TempDB is a very popular resource, which is used inside the SQL server. You can consider TempDB as a dump yard for anything which does not fit into the memory. It is a nondurable memory, which means that TempDB is recreated when the SQL services restart. New log files and new data sets are recreated each time in TempDB. So, it means that you should not put any objects in TempDB which you need persistently. You cannot use temp TempDB as your development database, except you consider it for a quick temporary test. Once your services restart, you may lose everything stored on TempDB, and it starts fresh again.
TempDB tends to work ok as a proportional fill, i.e., a round-robin style approach. It writes the input data in all the files based on the space available in each file and then alternates between the files to find the best place to do the work. So TempDB is like any other user database except for logging and durability. A transactional log is maintained on TempDB, but the log is used only to rollback data and not for recovery. TempDB is also known as nondurable as in typical use cases. It does not need recovery as the new one gets created each time.
TempDB also acts to be low-latency fast storage. It features a hike in concurrency rate in terms of transactions, which will write data onto the TempDB. It happens so all the time, so the users need to ensure that it is pinned to the fastest possible disk. As the TempDB best practices, you should also isolate the data files and log files on the corresponding disks.
Storage in TempDB
While considering what to store in the TempDB, you must note that when you are writing codes, it will cause the data to take up some space in the DB. While determining the types of operations, you have to execute, consider what sort of operations are needed. TempDB is similar to an operating system that pages memory to the given disk space. Feeding to the disc means that there is not enough memory granted for the particular operation, and it is forced to spill to TempDB to execute. Let us have a quick look at what is stored at TempDB.
- Local or global temporary indexes and tables.
- Stored procedures (temporary).
- Table variables
- Table value functions
- Tables used in the cursors.
Availability group replica tends to use snapshot isolation, which uses the row version of each transaction. These transactions are usually stored in the version store inside TempDB. They tend to be stored on the secondary replicas to avoid any blocking and to prevent the transactions from being applied at the first point. Blocking can be an issue for the long-running transactions, which may lead to the version store cleanup process being blocked and may cause your TempDB to fill up quickly.
If this issue happens, then you may not be able to failover. Make sure that you are fully aware of how these all work and how to manage them well. While using read only replica secondaries, the query optimizer may also create some temporary shards within TempDB. These shards from the primary database are then replicated to secondary. In SQL Server’s case, it also needs statistics on read-only that are based on the queries that run on secondary. Query Optimizer may use these statistics to optimize the workload on the secondary.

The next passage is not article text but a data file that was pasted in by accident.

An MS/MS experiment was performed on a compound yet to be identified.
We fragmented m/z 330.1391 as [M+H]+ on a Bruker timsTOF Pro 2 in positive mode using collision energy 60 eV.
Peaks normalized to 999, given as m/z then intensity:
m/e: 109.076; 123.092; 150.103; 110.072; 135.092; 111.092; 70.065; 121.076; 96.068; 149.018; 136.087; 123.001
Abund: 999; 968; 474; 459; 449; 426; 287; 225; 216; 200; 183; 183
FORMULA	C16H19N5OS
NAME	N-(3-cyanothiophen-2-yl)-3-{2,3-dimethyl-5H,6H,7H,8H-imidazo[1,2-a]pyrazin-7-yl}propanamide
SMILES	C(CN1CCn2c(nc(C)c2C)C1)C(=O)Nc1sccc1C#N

Now, as you understand the nature of issues in TempDB, here are some tips to consider while you try to fix these issues.
To take advantage of the previously discussed round-robin processing approach of TempDB, you must have multiple data files to spread the workload proportionally across all. To ensure that it happens this way, one must ensure these files are of equal sizes, and the auto-growth rates are also the same. If you have a file that is larger than the others, you may end up with contention. The system tends to place all workload on the biggest file by thinking that it has more free space. When you are putting in a new file during restart, the engine will end up using the new file only as it has the largest size of free space. You may have to reset TempDB with a restart to ensure the proportional file usage is properly maintained. You should also make it a routine practice by checking TempDB regularly to ensure that all these are well aligned.
Adding more files
Along with enabling proper usage of the round-robin logic, you may also think of adding more files, which will give you more special pages to work with. With the addition of each data file, you get 4GB of additional space allocated. You may also need to monitor your TempDB usage and the growth rates as a starting point. Another important thing you need to do is keep an eye on the virtual log file, which is also an indicator of these events. The latest version of the SQL server will help you simplify all these during the installation itself. This will help you determine the number of files you may need and create them as part of the setup process itself.
The processing of TempDB happens on the actual disk memory for most of the operations. Since TempDB is very concurrent and used so much inside the engine, it is important to ensure that it is placed on the fastest possible disks. You may use flash drives also if possible. These are usually SSD solid-state drives. You should always remember that NVMe’s are SSDs, but all the SSDs are not NVMe’s. There are various types of SSDs. Irrespective of what enterprise-grade SSD you use, all these can be ideal for handling the TempDB workloads.